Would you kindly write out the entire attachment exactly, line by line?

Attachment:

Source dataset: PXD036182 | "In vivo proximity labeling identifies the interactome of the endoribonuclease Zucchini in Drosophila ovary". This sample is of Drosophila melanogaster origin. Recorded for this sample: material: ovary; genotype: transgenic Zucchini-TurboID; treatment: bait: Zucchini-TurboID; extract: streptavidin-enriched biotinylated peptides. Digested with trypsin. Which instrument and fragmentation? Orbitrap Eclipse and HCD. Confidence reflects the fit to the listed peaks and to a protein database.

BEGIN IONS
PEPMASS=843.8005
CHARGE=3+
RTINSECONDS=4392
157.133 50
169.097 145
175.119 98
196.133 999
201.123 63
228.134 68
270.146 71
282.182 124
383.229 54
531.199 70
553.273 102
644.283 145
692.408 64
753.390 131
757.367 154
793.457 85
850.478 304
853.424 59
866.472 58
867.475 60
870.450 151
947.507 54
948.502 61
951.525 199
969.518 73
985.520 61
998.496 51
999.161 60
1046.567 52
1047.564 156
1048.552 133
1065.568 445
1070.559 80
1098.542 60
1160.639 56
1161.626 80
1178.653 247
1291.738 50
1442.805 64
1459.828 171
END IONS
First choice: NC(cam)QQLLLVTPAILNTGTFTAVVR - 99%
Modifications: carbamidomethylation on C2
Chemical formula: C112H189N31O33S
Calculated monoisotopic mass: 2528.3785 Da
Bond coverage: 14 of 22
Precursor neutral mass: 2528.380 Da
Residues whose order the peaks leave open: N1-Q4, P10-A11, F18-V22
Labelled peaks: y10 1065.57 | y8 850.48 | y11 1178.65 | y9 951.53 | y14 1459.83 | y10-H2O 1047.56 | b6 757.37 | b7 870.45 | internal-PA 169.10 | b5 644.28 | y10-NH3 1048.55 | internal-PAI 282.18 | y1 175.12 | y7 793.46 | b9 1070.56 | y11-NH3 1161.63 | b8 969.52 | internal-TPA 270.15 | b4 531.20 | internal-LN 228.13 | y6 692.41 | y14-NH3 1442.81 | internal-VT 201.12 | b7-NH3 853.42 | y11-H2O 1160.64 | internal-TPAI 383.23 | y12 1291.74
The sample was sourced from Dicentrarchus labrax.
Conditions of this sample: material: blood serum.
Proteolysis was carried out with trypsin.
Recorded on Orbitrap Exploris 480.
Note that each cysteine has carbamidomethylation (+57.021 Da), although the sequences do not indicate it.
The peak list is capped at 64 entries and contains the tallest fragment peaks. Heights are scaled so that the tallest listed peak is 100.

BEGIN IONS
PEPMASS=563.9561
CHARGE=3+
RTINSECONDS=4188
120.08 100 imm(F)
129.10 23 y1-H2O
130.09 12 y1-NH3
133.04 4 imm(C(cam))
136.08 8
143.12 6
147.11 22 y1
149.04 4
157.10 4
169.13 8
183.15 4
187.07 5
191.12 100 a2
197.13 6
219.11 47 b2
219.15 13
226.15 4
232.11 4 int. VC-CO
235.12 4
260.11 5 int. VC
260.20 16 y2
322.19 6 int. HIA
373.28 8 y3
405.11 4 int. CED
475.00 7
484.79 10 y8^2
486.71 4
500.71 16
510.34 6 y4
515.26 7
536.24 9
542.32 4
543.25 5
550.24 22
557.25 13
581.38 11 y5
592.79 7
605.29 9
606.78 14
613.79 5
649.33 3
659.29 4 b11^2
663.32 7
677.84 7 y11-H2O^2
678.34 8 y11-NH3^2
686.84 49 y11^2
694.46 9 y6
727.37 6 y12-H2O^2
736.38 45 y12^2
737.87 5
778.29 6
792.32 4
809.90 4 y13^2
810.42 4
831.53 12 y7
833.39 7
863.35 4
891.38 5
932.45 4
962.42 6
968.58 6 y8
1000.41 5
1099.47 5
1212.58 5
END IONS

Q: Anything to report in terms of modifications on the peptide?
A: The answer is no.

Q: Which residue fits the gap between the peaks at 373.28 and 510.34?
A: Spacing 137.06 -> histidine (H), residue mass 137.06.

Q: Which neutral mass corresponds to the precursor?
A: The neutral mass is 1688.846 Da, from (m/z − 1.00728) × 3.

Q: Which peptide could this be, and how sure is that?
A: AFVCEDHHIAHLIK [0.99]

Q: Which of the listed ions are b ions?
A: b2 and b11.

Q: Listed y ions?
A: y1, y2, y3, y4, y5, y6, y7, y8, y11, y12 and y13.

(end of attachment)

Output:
Source dataset: PXD036182 | "In vivo proximity labeling identifies the interactome of the endoribonuclease Zucchini in Drosophila ovary". This sample is of Drosophila melanogaster origin. Recorded for this sample: material: ovary; genotype: transgenic Zucchini-TurboID; treatment: bait: Zucchini-TurboID; extract: streptavidin-enriched biotinylated peptides. Digested with trypsin. Which instrument and fragmentation? Orbitrap Eclipse and HCD. Confidence reflects the fit to the listed peaks and to a protein database.

BEGIN IONS
PEPMASS=843.8005
CHARGE=3+
RTINSECONDS=4392
157.133 50
169.097 145
175.119 98
196.133 999
201.123 63
228.134 68
270.146 71
282.182 124
383.229 54
531.199 70
553.273 102
644.283 145
692.408 64
753.390 131
757.367 154
793.457 85
850.478 304
853.424 59
866.472 58
867.475 60
870.450 151
947.507 54
948.502 61
951.525 199
969.518 73
985.520 61
998.496 51
999.161 60
1046.567 52
1047.564 156
1048.552 133
1065.568 445
1070.559 80
1098.542 60
1160.639 56
1161.626 80
1178.653 247
1291.738 50
1442.805 64
1459.828 171
END IONS
First choice: NC(cam)QQLLLVTPAILNTGTFTAVVR - 99%
Modifications: carbamidomethylation on C2
Chemical formula: C112H189N31O33S
Calculated monoisotopic mass: 2528.3785 Da
Bond coverage: 14 of 22
Precursor neutral mass: 2528.380 Da
Residues whose order the peaks leave open: N1-Q4, P10-A11, F18-V22
Labelled peaks: y10 1065.57 | y8 850.48 | y11 1178.65 | y9 951.53 | y14 1459.83 | y10-H2O 1047.56 | b6 757.37 | b7 870.45 | internal-PA 169.10 | b5 644.28 | y10-NH3 1048.55 | internal-PAI 282.18 | y1 175.12 | y7 793.46 | b9 1070.56 | y11-NH3 1161.63 | b8 969.52 | internal-TPA 270.15 | b4 531.20 | internal-LN 228.13 | y6 692.41 | y14-NH3 1442.81 | internal-VT 201.12 | b7-NH3 853.42 | y11-H2O 1160.64 | internal-TPAI 383.23 | y12 1291.74
The sample was sourced from Dicentrarchus labrax.
Conditions of this sample: material: blood serum.
Proteolysis was carried out with trypsin.
Recorded on Orbitrap Exploris 480.
Note that each cysteine has carbamidomethylation (+57.021 Da), although the sequences do not indicate it.
The peak list is capped at 64 entries and contains the tallest fragment peaks. Heights are scaled so that the tallest listed peak is 100.

BEGIN IONS
PEPMASS=563.9561
CHARGE=3+
RTINSECONDS=4188
120.08 100 imm(F)
129.10 23 y1-H2O
130.09 12 y1-NH3
133.04 4 imm(C(cam))
136.08 8
143.12 6
147.11 22 y1
149.04 4
157.10 4
169.13 8
183.15 4
187.07 5
191.12 100 a2
197.13 6
219.11 47 b2
219.15 13
226.15 4
232.11 4 int. VC-CO
235.12 4
260.11 5 int. VC
260.20 16 y2
322.19 6 int. HIA
373.28 8 y3
405.11 4 int. CED
475.00 7
484.79 10 y8^2
486.71 4
500.71 16
510.34 6 y4
515.26 7
536.24 9
542.32 4
543.25 5
550.24 22
557.25 13
581.38 11 y5
592.79 7
605.29 9
606.78 14
613.79 5
649.33 3
659.29 4 b11^2
663.32 7
677.84 7 y11-H2O^2
678.34 8 y11-NH3^2
686.84 49 y11^2
694.46 9 y6
727.37 6 y12-H2O^2
736.38 45 y12^2
737.87 5
778.29 6
792.32 4
809.90 4 y13^2
810.42 4
831.53 12 y7
833.39 7
863.35 4
891.38 5
932.45 4
962.42 6
968.58 6 y8
1000.41 5
1099.47 5
1212.58 5
END IONS

Q: Anything to report in terms of modifications on the peptide?
A: The answer is no.

Q: Which residue fits the gap between the peaks at 373.28 and 510.34?
A: Spacing 137.06 -> histidine (H), residue mass 137.06.

Q: Which neutral mass corresponds to the precursor?
A: The neutral mass is 1688.846 Da, from (m/z − 1.00728) × 3.

Q: Which peptide could this be, and how sure is that?
A: AFVCEDHHIAHLIK [0.99]

Q: Which of the listed ions are b ions?
A: b2 and b11.

Q: Listed y ions?
A: y1, y2, y3, y4, y5, y6, y7, y8, y11, y12 and y13.